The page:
DR. DAN GOLDING Twitter Youtube
Associate Professor Dan Golding is Deputy Chair of Media and Communication at Swinburne University, the host of Screen Sounds on ABC Classic, and an award-winning composer and writer.
Dan is the author of Star Wars After Lucas (University of Minnesota Press, …
Social media platform Facebook pulled the plug on Australian news last week after a tussle between the government and the digital giant. What does that mean for Australian educators and students? What are the ways we can combat misinformation and disinformation? And how far along are we in the struggle to teach media literacy (answers from a professor and a PhD student)? How important is it for students to create their own content? PLUS read an excerpt from Kid Reporter, a handbook for young investigators (and their teachers) by Saffron Howden and Dhana Quinn; and Peter Greste’s review of the book.
Herald Sun is running this image of the beach at Ocean Grove yesterday. Looks insanely packed, right? Terrifying. Well, time for a lesson in the impact of lenses on a photo.
At the level of archetype, fiction has mined every species of cop: dirty, crooked, straight, renegade, superhero, consultant, dog, mall, Robo. Even at the level of genus, the numbers are stifling: vice, SWAT, major crimes, sexual crimes, precincts, homicide detectives, criminal profilers, ad infinitum. As the activist Rashad Robinson (who petitioned for Cops to be canceled back in 2013, when it was on Fox) recently told NPR, “the cop character is the most overdeveloped character on TV.” We’ve reached peak cop.
Ultimately, noir is a lodestar for decentering cop stories because it embraces fallibility. The schmucks, the washouts, the paranoiacs, and the losers of noir are captivating because they fail as often as they succeed. They are cunning and clumsy, inspiring and utterly full of shit. They are manic and perfectly cognizant, sometimes so insightful it drives them mad. Above all, noir stories bend cities and professions into odd shapes, imagining worlds where communities and individuals can solve problems without summoning lawless armed militias. There are fewer heroes in noir, but far more people. I choose option two.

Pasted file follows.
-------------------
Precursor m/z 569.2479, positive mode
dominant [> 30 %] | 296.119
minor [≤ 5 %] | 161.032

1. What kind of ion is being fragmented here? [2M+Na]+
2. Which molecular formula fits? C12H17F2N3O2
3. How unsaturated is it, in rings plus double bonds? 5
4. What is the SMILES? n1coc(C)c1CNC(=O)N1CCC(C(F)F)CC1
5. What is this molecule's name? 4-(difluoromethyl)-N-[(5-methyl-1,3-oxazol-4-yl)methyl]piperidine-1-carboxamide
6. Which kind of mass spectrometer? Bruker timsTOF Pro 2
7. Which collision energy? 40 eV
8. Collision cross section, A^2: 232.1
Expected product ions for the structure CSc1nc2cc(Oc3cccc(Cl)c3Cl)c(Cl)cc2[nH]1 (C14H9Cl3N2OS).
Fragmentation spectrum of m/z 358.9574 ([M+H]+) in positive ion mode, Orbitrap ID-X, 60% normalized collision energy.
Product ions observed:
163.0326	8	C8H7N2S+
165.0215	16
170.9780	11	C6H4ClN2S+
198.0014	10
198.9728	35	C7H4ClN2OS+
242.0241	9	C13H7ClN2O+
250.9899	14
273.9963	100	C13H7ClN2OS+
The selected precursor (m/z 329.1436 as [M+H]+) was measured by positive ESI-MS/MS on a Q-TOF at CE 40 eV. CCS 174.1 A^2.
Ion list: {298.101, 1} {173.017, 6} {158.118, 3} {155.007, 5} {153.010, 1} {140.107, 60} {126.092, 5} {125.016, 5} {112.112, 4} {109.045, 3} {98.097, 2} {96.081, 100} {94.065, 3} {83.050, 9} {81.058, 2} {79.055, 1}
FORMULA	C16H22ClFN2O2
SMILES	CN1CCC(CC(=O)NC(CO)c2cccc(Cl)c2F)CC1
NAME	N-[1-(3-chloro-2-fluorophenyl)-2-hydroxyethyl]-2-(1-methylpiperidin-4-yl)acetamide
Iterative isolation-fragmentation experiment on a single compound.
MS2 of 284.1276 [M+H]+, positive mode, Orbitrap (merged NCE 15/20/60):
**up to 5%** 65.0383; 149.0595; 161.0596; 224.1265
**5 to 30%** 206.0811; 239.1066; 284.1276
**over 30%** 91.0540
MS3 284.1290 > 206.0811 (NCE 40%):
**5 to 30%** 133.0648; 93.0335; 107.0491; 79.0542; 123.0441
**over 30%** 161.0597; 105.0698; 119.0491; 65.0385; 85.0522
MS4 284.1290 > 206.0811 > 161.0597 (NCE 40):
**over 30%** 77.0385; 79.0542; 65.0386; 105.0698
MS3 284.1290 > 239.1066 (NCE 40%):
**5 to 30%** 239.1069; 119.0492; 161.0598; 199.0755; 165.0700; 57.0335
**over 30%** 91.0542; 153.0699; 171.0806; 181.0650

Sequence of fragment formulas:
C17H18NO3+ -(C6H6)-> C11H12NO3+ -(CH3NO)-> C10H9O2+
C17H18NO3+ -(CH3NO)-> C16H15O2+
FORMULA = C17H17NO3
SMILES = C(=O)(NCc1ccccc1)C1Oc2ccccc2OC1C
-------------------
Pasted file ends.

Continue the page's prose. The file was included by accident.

Despite current outcries to demilitarize, defund, or altogether abolish the police after the killings of George Floyd and Breonna Taylor, according to one recent poll, more than half of Americans still don’t see police violence as a “very serious problem.” If stories play a role in shaping public opinion, the legacy of American cop narratives has mostly functioned as escapist storytelling for white comfort at the expense of black experience: Crimes are solved in an hour and the good guys tend to win, when in reality fewer than half of reported violent and property crimes are solved. These shows can’t faithfully address systemic racism and the reality of police violence any more than white-savior narratives can faithfully reflect black achievement.
New media tends to be adopted by amateurs first. And it rarely has a mass audience in the early days (because it’s new). But professional content for the masses is precisely what old media stands for. As new media gains traction, the old media doubles down on what they believe to be their value, because they no longer have a monopoly on attention.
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